Community health worker fights TB stigma and encourages adherence to treatment in patients.
“My name is Feliciano Petruchel and I am a Community Health Worker with Kenguelekezé and APOPO, who are collaborating to increase diagnosis and treatment for tuberculosis (TB) patients. Kenguelekezé means “sunrise” in the local language, and the organization focuses on health, human rights, and saving the environment which fits perfectly alongside APOPO’s work. I have many years of experience working actively in the fight against TB in Mozambique.
A typical day for me starts early in the clinic, where I carry out desensitization of TB by answering questions from presumptive patients in the clinic, often using role play scenarios to get my point across. TB is strongly associated with coughing, but I share that TB can develop in your bones, in your spine, in many places around your body other than your lungs. The most common form is pulmonary TB – the cough is typical, deep and it lasts for weeks. I offer TB screening for people with a cough in the waiting area and patients waiting in the lab queue. It is from here we tend to find new patients. I help the nurse to register patients in the book that tested positive, and also help with medication dispensing. Lucky for these clinics APOPO rechecks the sputum samples and catches patients that would have gone undiagnosed by the clinic. This means an additional 40% of patients get access to life-saving medicine. We hand out medicine that will last the patient a week or two before they have to come back for more.
Next, I go into the community to support patients that are already undergoing treatment; those that live too far or cannot reach the clinic easily for follow up testing or to get their medication. During my visits, I encourage and motivate them to finish the full course of medication. Often it is hard for patients to follow through the treatment because not only does it get tedious to take pills every day; but they lose motivation, and they think they can stop when they start feeling better. My job is to get them to stay the course. After two months of treatment, most people do not show signs of TB, but they must continue the medication, so that they do not develop a resistance to treatment and the bacteria lies dormant until it flares up again. If a patient with regular TB follows the full treatment, in 6 months to a year they will be cured of TB.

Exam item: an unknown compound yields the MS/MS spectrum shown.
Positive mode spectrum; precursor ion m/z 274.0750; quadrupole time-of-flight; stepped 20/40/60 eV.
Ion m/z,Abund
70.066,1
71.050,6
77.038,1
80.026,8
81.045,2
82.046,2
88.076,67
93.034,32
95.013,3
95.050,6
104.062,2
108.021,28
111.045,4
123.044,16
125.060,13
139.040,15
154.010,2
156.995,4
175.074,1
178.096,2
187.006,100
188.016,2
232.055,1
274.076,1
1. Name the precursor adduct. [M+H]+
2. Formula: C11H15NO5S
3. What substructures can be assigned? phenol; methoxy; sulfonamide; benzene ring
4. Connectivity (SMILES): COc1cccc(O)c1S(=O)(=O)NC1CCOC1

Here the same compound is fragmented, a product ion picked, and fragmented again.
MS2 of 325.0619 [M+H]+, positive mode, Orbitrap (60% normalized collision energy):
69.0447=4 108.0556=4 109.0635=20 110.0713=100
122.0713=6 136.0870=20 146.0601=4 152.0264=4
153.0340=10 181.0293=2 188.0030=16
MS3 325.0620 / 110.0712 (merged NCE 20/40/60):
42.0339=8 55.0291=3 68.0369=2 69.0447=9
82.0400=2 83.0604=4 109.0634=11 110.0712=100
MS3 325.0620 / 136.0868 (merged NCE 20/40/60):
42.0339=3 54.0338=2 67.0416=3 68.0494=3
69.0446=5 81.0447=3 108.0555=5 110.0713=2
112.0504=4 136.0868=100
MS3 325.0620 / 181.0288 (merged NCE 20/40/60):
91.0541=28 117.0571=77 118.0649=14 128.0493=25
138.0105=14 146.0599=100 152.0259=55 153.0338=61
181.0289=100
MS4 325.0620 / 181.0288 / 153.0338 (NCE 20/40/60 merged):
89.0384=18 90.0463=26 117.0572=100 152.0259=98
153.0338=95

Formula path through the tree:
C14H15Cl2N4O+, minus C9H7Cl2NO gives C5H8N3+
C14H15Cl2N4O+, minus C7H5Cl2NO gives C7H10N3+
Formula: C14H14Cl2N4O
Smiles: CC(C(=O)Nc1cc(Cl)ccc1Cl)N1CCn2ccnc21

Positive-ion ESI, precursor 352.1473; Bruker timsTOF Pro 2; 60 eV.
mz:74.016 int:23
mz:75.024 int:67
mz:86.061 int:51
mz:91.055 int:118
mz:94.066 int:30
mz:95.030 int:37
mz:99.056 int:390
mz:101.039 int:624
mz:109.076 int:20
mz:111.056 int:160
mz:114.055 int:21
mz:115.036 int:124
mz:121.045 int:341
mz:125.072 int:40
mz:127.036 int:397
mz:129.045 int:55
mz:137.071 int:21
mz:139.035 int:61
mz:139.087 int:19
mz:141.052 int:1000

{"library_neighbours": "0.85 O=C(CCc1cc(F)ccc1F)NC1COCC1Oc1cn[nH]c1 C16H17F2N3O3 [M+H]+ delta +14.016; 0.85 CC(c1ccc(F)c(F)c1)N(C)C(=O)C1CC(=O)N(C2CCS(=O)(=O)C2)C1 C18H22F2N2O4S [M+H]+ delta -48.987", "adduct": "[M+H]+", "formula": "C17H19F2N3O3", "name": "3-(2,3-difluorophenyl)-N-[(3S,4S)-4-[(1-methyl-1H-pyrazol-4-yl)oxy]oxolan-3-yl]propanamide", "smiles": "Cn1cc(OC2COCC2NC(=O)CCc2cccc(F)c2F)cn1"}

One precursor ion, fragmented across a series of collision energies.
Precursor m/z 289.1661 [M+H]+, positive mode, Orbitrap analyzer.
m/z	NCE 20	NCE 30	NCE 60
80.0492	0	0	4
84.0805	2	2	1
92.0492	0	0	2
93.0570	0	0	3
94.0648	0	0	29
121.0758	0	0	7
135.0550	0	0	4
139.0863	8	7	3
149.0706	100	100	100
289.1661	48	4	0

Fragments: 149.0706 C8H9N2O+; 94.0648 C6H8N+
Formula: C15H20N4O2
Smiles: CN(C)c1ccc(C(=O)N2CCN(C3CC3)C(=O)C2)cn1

I first learned about the African giant pouched rats when they were used to detect landmines in a clearance project in Gaza province. My home was not far from the mine action office of the district, so I was curious and visited APOPO’s office. Before the mine action project, it was difficult to live in that location. We knew we could not go in many areas. The cattle could not graze freely and were limited to specific areas making overgrazing a real problem. As a cattle herder trying to find greener pastures, my uncle stepped on a landmine (about 10 years ago) he was only 30 at that time. We we were lucky he survived. Landmines cause lots of pain and problems, we were afraid to travel, we all know someone who had lost a limb, or were more seriously injured. We knew there were mines, but no one knew where they were located or how to avoid them. It was scary because we would never know, even for farming you could work your plot of land for years, but one day, you could step on a landmine.
The detection rats are amazing, both for their ability to detect landmines and find additional cases of tuberculosis with their amazing sense of smell. I admit, I too saw them in a bad light in the past. But after seeing them in action first detecting landmines and now seeing how quickly they find TB, helping APOPO identify new patients and getting them on treatment; I see them in a new light. Every rat indication is confirmed by APOPO’s lab and still it is faster than local clinics. They are doing such a fantastic job, finding new patients who I can then support during treatment and together we can work towards ending TB in Mozambique.
In the future, I would like to see the HeroRATs detect other diseases. People need to know more about APOPO’s amazing work and I believe the rats can do so much more given the chance.”